Josh Hawley has invested 'tens of thousands of dollars' in the 'very tech companies he denounces': report

Josh Hawley has invested 'tens of thousands of dollars' in the 'very tech companies he denounces': report
President Donald J. Trump meets with states attorneys general on protecting consumers from social media abuse Wednesday, Sept. 23, 2020, in the Cabinet Room of the White House. (Official White House Photo by Tia Dufour)

Railing against big tech and "woke capitalism" is a big part of Sen. Josh Hawley's Trumpian pseudo-populist brand, and the far-right Missouri Republican even has an entire book dedicated to the subject: "The Tyranny of Big Tech," due out May 4. But according to Guardian reporters Dominic Rushe and Daniel Strauss, Hawley is considerably invested in the very tech companies he demonizes.

In an article published by The Guardian on April 29, Rushe and Strauss report that the publication has examined "public financial disclosure records" — and the documents show that Hawley has "invested potentially tens of thousands of dollars in the very companies he denounces."

"According to Senate financial disclosures, the senator's disdain for big tech does not extend to his investment portfolio," Rushe and Strauss explain. "Hawley and his wife each have somewhere between $1000 and $15,000 invested in Vanguard Growth Index Fund ETF, which has holdings in Google parent Alphabet, Amazon, Apple and Facebook. The disclosures don't offer exact amounts of holdings, only a range."

The reporters add, "The Hawleys held considerably more cash in Vanguard funds in 2018, according to his disclosures. The couple held between $50,001 and $100,000 in Vanguard Dividend Appreciation ETF, between $50,001 and $100,000 in Vanguard Growth ETF and another $50,001 to $100,000 in Vanguard Value ETF."

Rushe and Strauss point out that while it is "not unusual for senators to have mutual funds while serving in Congress or for lawmakers to have investments in individual stocks," it is a "counterintuitive decision for Hawley" in light of how vehemently he has attacked big tech.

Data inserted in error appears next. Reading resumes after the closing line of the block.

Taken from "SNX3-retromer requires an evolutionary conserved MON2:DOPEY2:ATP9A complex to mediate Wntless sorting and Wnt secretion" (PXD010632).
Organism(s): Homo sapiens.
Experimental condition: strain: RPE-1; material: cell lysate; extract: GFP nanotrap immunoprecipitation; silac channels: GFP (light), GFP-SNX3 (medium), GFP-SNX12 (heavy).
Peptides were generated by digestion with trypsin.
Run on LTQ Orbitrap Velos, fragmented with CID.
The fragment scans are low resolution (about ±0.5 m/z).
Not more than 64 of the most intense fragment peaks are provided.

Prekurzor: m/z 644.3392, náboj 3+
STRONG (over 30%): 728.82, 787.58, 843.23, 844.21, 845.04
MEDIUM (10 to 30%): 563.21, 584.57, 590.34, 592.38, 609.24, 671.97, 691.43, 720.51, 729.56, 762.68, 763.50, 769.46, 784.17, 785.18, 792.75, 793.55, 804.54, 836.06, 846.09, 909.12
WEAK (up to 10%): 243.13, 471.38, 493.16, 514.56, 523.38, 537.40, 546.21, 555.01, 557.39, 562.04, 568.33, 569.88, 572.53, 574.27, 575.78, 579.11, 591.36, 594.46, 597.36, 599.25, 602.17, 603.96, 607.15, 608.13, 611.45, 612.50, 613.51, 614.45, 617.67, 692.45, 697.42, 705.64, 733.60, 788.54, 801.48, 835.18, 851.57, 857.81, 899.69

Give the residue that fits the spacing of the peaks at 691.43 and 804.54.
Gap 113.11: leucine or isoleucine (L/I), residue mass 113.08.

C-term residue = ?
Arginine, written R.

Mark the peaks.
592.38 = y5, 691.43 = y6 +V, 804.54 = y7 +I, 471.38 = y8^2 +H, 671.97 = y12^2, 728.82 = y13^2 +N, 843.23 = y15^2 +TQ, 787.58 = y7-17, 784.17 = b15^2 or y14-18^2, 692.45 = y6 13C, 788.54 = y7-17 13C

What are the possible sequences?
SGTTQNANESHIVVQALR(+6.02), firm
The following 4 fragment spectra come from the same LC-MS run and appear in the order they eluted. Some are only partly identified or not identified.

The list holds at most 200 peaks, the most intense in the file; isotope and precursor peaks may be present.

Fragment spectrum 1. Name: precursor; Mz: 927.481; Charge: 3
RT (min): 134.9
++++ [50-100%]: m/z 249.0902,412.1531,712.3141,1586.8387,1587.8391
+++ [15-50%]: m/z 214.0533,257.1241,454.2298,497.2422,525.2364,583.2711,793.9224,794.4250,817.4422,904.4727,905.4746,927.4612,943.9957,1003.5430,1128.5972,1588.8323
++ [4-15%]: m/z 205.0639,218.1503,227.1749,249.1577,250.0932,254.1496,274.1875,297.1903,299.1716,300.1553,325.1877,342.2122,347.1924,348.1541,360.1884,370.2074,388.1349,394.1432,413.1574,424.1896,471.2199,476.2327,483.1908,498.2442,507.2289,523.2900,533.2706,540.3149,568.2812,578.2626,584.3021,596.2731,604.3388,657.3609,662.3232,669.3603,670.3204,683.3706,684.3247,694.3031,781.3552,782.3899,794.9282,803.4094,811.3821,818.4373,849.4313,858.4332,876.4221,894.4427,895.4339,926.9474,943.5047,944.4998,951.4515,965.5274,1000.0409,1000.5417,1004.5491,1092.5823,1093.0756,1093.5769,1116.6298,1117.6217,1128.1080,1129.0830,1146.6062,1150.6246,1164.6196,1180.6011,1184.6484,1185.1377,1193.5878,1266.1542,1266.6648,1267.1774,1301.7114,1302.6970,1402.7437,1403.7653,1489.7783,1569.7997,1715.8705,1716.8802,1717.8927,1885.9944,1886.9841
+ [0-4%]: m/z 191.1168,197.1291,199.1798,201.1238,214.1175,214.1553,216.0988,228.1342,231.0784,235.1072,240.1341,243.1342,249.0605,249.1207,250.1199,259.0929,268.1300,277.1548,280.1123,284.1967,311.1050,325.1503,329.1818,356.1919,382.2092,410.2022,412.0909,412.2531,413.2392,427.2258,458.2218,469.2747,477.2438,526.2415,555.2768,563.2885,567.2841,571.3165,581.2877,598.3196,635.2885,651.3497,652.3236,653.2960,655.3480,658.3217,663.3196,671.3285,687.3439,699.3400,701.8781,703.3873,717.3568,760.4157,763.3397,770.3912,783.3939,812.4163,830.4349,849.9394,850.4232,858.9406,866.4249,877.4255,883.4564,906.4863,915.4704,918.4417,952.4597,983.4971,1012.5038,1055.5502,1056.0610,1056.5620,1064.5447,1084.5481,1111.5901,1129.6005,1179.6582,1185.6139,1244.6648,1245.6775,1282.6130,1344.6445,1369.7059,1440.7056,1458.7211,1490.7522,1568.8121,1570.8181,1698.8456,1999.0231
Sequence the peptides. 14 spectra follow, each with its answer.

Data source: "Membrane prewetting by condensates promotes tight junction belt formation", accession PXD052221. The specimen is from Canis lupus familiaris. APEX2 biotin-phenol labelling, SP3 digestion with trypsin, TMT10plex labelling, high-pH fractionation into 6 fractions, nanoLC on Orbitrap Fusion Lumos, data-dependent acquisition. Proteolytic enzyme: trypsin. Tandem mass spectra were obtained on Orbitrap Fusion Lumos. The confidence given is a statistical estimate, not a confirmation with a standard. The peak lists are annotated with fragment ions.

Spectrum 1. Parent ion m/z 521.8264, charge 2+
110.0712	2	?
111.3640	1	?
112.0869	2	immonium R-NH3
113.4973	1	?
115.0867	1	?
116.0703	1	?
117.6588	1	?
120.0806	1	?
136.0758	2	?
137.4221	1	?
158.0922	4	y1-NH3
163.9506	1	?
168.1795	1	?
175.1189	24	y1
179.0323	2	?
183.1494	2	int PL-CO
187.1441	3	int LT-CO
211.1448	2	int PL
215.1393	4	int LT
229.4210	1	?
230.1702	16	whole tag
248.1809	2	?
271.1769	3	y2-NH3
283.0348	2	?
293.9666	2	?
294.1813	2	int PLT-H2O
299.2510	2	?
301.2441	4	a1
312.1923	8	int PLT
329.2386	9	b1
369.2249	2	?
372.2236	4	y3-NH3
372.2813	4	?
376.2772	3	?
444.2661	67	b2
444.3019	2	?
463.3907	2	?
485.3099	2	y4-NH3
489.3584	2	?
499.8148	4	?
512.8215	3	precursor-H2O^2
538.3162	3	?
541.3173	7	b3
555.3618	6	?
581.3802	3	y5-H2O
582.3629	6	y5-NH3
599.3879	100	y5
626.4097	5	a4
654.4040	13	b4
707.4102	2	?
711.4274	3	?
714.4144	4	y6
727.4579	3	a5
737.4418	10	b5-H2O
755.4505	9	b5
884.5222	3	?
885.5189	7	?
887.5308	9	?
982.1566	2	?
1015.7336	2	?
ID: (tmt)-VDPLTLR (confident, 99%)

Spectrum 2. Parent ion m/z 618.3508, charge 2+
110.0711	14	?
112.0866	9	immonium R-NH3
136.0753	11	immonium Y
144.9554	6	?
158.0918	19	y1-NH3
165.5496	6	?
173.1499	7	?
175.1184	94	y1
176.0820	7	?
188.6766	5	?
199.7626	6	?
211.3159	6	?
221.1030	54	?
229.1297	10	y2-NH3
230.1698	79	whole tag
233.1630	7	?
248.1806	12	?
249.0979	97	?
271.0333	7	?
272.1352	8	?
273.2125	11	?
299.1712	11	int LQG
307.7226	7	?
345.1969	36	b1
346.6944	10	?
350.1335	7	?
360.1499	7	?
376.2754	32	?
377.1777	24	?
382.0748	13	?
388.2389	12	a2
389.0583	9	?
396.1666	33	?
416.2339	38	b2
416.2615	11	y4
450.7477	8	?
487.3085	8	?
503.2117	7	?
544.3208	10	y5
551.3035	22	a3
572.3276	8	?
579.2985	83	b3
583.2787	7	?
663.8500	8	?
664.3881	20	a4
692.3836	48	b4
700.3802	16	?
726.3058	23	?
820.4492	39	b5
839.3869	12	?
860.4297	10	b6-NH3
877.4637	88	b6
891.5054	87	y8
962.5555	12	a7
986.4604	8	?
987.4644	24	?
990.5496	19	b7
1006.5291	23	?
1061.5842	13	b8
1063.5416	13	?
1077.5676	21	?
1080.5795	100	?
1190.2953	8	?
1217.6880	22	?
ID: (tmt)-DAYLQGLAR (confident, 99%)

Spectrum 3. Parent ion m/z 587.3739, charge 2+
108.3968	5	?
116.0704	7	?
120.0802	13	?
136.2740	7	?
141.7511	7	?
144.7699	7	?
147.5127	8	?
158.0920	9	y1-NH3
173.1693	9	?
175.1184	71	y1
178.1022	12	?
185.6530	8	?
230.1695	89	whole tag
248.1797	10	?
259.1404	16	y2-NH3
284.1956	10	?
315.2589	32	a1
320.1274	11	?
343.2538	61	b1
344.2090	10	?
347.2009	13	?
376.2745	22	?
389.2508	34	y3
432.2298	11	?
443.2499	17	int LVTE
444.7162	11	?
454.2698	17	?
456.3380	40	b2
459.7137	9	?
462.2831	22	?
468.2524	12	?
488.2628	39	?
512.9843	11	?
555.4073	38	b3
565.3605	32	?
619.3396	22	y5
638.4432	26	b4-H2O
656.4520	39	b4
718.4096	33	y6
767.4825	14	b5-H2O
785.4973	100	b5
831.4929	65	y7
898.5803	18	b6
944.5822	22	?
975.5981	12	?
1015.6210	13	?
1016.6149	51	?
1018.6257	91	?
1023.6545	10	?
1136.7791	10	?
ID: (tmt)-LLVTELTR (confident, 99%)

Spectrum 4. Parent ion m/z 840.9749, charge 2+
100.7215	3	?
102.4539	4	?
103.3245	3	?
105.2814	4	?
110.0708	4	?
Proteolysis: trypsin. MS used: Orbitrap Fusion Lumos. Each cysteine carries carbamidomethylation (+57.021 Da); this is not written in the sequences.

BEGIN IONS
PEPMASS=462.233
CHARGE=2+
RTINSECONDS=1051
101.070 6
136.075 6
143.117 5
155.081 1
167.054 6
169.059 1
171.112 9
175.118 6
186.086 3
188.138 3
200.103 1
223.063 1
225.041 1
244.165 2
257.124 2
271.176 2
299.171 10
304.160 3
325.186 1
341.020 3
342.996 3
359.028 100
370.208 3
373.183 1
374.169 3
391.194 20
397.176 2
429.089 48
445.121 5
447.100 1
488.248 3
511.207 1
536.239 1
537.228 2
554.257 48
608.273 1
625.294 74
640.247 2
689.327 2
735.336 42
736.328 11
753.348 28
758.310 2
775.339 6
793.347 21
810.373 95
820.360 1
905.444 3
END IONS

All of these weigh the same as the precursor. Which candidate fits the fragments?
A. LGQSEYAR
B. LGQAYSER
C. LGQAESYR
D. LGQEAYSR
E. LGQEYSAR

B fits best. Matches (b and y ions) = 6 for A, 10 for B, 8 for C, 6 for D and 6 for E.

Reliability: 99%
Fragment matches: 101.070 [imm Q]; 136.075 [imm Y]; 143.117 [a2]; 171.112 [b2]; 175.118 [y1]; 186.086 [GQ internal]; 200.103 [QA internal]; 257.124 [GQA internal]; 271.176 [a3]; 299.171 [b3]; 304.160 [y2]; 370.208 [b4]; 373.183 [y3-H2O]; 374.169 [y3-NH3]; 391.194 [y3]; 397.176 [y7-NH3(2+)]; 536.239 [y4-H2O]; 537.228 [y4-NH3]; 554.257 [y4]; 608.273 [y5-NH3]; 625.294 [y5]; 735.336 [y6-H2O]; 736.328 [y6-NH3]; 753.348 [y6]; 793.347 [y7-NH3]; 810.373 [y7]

In "The Tyranny of Big Tech," Hawley complains that major companies like Google, Amazon and Facebook "have become a techno-oligarchy with overwhelming economic and political power." And he writes, "Theodore Roosevelt had balked at the monopolies of his day that had consolidated power and crowded out the common man, but the robber barons' power over everyday Americans was nothing compared to that wielded by big tech."

Hawley's book is being published by Regnery Publishing, which is not the publisher he originally had in mind. "The Tyranny of Big Tech" was going to be published by Simon & Schuster, but that publishing giant dropped the book because of Hawley's role in the January 6 insurrection.

Before Congress met on January 6 to certify now-President Joe Biden's Electoral College victory over then-President Donald Trump in the 2020 election, Hawley announced that he would contest the election results — and Hawley promoted Trump's false and totally debunked claim that widespread voter fraud had occurred in 2020. A now-infamous photo shows Hawley, on January 6, raising his arm in solidarity with a crowd of Trump supporters outside the U.S. Capitol Building, which was violently attacked by far-right extremists later that day.

Hawley became the face of violent insurrection, inspiring Simon & Schuster to end their publishing deal with the senator — who has since played the victim card nonstop.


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